The Beginning

Posted in Audio by - July 10, 2019
The Beginning

Released November 2013

To mark the monumental fiftieth anniversary of Doctor Who, Big Finish and writer Mark Platt turn to the very foundation of the Doctor’s adventures through space and time with the aptly-titled ‘The Beginning.’ As the Doctor and Susan escape through Gallifrey’s cloisters and leave their world behind in an old Type-40 Time Travel Capsule, they soon find that they are not alone as a dangerous universe of adventure opens up before them.

The first few moments of ‘The Beginning’ revel in everything that makes this relatively-unexplored era so fascinating, and with references to Gallifreyan familial structure from Platt’s novel Lungbarrow, to the Hand of Omega from ‘Remembrance of the Daleks,’ and even to Clara convincing the Doctor and Susan to take another capsule from ‘The Name of the Doctor,’ long-time fans will find plenty of continuity threads to enjoy that give an immense amount of scope to the Doctor’s fledgling and continuing adventures alike. Sadly, the actual reasoning for the Doctor deciding to leave Gallifrey is left rather vague beyond a simple suggestion that the Doctor being in favour of some form of Gallifreyan interference throughout the cosmos had led to trouble. This is perfectly befitting of both the Doctor and the Time Lords as they would come to be written in the early years of the programme, but ‘The Beginning’ does miss the very unique opportunity it possesses to truly delve into the initial impetus for the Doctor to become the wandering do-gooder that the universe would come to know and admire.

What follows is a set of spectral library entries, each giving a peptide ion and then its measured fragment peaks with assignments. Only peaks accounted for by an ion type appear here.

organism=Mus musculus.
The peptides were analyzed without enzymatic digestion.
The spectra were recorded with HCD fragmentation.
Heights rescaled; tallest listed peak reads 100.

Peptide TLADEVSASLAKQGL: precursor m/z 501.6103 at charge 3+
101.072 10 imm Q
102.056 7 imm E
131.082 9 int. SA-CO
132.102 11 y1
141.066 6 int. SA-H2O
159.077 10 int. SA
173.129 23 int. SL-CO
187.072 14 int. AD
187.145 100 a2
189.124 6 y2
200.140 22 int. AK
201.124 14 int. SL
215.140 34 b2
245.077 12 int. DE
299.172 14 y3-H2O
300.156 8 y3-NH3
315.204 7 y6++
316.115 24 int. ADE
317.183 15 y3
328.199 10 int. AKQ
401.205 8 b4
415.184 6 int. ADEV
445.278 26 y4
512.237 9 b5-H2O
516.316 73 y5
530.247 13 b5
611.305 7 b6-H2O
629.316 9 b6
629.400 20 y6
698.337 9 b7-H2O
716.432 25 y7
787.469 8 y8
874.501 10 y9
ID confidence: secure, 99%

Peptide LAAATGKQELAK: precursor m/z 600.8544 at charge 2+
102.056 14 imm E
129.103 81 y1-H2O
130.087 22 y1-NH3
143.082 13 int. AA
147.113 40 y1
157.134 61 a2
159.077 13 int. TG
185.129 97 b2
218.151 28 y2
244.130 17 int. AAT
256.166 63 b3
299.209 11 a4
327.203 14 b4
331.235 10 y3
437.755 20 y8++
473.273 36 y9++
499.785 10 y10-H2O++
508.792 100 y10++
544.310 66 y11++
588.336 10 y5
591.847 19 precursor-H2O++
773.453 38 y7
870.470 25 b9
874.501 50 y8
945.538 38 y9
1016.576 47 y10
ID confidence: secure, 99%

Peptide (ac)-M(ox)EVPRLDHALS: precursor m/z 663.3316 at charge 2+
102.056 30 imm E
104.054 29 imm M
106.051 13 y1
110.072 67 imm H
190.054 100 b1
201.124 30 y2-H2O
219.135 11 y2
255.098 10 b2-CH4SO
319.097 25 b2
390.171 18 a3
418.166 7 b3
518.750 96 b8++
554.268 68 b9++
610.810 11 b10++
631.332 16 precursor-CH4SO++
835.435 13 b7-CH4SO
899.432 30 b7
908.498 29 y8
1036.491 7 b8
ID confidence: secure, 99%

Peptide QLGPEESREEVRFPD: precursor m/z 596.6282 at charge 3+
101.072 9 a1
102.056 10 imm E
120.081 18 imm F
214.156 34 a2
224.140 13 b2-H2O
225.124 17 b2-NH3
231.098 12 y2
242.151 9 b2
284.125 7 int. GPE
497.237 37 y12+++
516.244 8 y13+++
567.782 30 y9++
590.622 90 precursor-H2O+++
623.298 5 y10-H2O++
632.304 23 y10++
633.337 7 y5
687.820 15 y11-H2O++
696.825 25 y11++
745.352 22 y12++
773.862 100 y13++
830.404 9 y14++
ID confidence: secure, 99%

Interestingly, the Doctor and Susan soon find that the TARDIS they have entered is in the process of being decommissioned with Quadrigger Stoyn still aboard. Although he does serve something of a formulaic purpose here to provide a traditional Gallifreyan contrast to the Doctor by insisting that he only wants to return home without interfering, he does become something of a sympathetic character as the Doctor’s actions inadvertently cause him harm, and Terry Molloy gives a commanding performance that offers more nuance to the character than there initially seems. Stoyn may not become a memorable Gallifreyan in his own right in this story alone, but he is nonetheless an intriguing presence who, though not up to the Doctor’s intellectual standards, should still provide a unique presence to carry the remainder of the trilogy of stories to follow.

Of course, as the Doctor and Susan quickly come to learn of Earth and the history of humanity, the Archaeons he comes upon who are looking to seed the planet with life that will adhere to their standards also represent the first non-Gallifreyan force against which the Doctor can rebel. The Archaeon presence offers a fairly fascinating perspective about Earth’s history and the consideration that humanity may be nothing more than an experiment, one that assuredly has the right to exist even if the aliens were trapped in a stasis field after trying to disassemble the TARDIS while the species and planet continued to evolve without their guidance. While the story again misses a chance to really delve into the Doctor’s psyche as he considers truly interfering for the first time, this is nonetheless a vital moment in the franchise’s mythology that carries the necessary impact while concluding with a fitting retaliation that likewise hints at just why the Doctor would come to be so enthralled with this planet and its primary denizens.

‘The Beginning,’ then, is a surprisingly traditional story that neither develops the Doctor’s earliest and most important decisions nor offers the type of innovative storytelling approaches that made William Hartnell’s tenure so unique. However, the characterisation of the two leads is strong throughout, and Carole Ann Ford gives a tremendous performance that captures the requisite apprehension of these first-time travelers as they take the plunge into the unknown wonders and dangers of the universe. The direction and sound design help accentuate the very visual nature of the script, but overall this is a suitable but average attempt to capitalise on the very foundations of this franchise that shows no signs of slowing down in the near future.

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